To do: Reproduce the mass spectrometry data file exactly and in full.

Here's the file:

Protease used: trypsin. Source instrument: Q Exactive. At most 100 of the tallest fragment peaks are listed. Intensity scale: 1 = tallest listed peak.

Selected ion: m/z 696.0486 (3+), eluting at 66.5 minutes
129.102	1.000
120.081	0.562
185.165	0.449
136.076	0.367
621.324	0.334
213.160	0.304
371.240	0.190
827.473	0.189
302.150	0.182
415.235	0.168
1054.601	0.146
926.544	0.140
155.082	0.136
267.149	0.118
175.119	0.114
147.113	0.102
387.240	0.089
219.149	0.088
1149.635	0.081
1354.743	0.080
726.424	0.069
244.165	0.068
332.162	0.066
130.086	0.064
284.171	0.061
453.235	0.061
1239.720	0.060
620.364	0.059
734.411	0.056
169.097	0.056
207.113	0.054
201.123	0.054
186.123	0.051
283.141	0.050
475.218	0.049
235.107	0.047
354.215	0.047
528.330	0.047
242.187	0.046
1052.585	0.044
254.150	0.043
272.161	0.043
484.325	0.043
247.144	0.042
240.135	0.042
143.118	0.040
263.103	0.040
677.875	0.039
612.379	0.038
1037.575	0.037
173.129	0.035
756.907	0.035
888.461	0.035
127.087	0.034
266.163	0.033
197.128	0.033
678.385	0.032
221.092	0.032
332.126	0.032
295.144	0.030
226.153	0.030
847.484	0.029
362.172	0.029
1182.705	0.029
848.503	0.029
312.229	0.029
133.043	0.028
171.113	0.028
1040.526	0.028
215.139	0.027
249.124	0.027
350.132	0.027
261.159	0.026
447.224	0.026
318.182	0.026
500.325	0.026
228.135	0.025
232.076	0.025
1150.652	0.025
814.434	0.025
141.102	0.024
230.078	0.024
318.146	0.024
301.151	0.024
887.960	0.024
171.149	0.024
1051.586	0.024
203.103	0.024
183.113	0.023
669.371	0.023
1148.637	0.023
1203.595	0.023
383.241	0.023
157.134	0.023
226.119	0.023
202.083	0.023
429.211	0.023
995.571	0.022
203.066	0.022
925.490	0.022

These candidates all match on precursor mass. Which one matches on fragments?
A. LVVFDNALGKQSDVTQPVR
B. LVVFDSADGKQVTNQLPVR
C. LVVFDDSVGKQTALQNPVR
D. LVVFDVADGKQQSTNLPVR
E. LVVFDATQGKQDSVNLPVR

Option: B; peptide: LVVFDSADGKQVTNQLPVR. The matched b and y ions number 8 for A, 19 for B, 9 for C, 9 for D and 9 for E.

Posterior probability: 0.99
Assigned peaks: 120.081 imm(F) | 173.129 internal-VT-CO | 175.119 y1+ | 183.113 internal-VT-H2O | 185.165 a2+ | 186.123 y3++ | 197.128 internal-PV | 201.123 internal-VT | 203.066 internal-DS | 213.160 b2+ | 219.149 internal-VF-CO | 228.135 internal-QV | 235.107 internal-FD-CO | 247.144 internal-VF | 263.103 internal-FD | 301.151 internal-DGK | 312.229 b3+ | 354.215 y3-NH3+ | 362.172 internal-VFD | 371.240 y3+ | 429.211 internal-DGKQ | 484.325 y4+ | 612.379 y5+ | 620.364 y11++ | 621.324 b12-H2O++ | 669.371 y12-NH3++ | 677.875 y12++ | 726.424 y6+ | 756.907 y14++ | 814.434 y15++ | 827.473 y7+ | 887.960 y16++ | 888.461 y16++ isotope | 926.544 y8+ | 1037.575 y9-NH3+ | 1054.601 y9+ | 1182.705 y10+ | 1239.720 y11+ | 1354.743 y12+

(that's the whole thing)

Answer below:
Protease used: trypsin. Source instrument: Q Exactive. At most 100 of the tallest fragment peaks are listed. Intensity scale: 1 = tallest listed peak.

Selected ion: m/z 696.0486 (3+), eluting at 66.5 minutes
129.102	1.000
120.081	0.562
185.165	0.449
136.076	0.367
621.324	0.334
213.160	0.304
371.240	0.190
827.473	0.189
302.150	0.182
415.235	0.168
1054.601	0.146
926.544	0.140
155.082	0.136
267.149	0.118
175.119	0.114
147.113	0.102
387.240	0.089
219.149	0.088
1149.635	0.081
1354.743	0.080
726.424	0.069
244.165	0.068
332.162	0.066
130.086	0.064
284.171	0.061
453.235	0.061
1239.720	0.060
620.364	0.059
734.411	0.056
169.097	0.056
207.113	0.054
201.123	0.054
186.123	0.051
283.141	0.050
475.218	0.049
235.107	0.047
354.215	0.047
528.330	0.047
242.187	0.046
1052.585	0.044
254.150	0.043
272.161	0.043
484.325	0.043
247.144	0.042
240.135	0.042
143.118	0.040
263.103	0.040
677.875	0.039
612.379	0.038
1037.575	0.037
173.129	0.035
756.907	0.035
888.461	0.035
127.087	0.034
266.163	0.033
197.128	0.033
678.385	0.032
221.092	0.032
332.126	0.032
295.144	0.030
226.153	0.030
847.484	0.029
362.172	0.029
1182.705	0.029
848.503	0.029
312.229	0.029
133.043	0.028
171.113	0.028
1040.526	0.028
215.139	0.027
249.124	0.027
350.132	0.027
261.159	0.026
447.224	0.026
318.182	0.026
500.325	0.026
228.135	0.025
232.076	0.025
1150.652	0.025
814.434	0.025
141.102	0.024
230.078	0.024
318.146	0.024
301.151	0.024
887.960	0.024
171.149	0.024
1051.586	0.024
203.103	0.024
183.113	0.023
669.371	0.023
1148.637	0.023
1203.595	0.023
383.241	0.023
157.134	0.023
226.119	0.023
202.083	0.023
429.211	0.023
995.571	0.022
203.066	0.022
925.490	0.022

These candidates all match on precursor mass. Which one matches on fragments?
A. LVVFDNALGKQSDVTQPVR
B. LVVFDSADGKQVTNQLPVR
C. LVVFDDSVGKQTALQNPVR
D. LVVFDVADGKQQSTNLPVR
E. LVVFDATQGKQDSVNLPVR

Option: B; peptide: LVVFDSADGKQVTNQLPVR. The matched b and y ions number 8 for A, 19 for B, 9 for C, 9 for D and 9 for E.

Posterior probability: 0.99
Assigned peaks: 120.081 imm(F) | 173.129 internal-VT-CO | 175.119 y1+ | 183.113 internal-VT-H2O | 185.165 a2+ | 186.123 y3++ | 197.128 internal-PV | 201.123 internal-VT | 203.066 internal-DS | 213.160 b2+ | 219.149 internal-VF-CO | 228.135 internal-QV | 235.107 internal-FD-CO | 247.144 internal-VF | 263.103 internal-FD | 301.151 internal-DGK | 312.229 b3+ | 354.215 y3-NH3+ | 362.172 internal-VFD | 371.240 y3+ | 429.211 internal-DGKQ | 484.325 y4+ | 612.379 y5+ | 620.364 y11++ | 621.324 b12-H2O++ | 669.371 y12-NH3++ | 677.875 y12++ | 726.424 y6+ | 756.907 y14++ | 814.434 y15++ | 827.473 y7+ | 887.960 y16++ | 888.461 y16++ isotope | 926.544 y8+ | 1037.575 y9-NH3+ | 1054.601 y9+ | 1182.705 y10+ | 1239.720 y11+ | 1354.743 y12+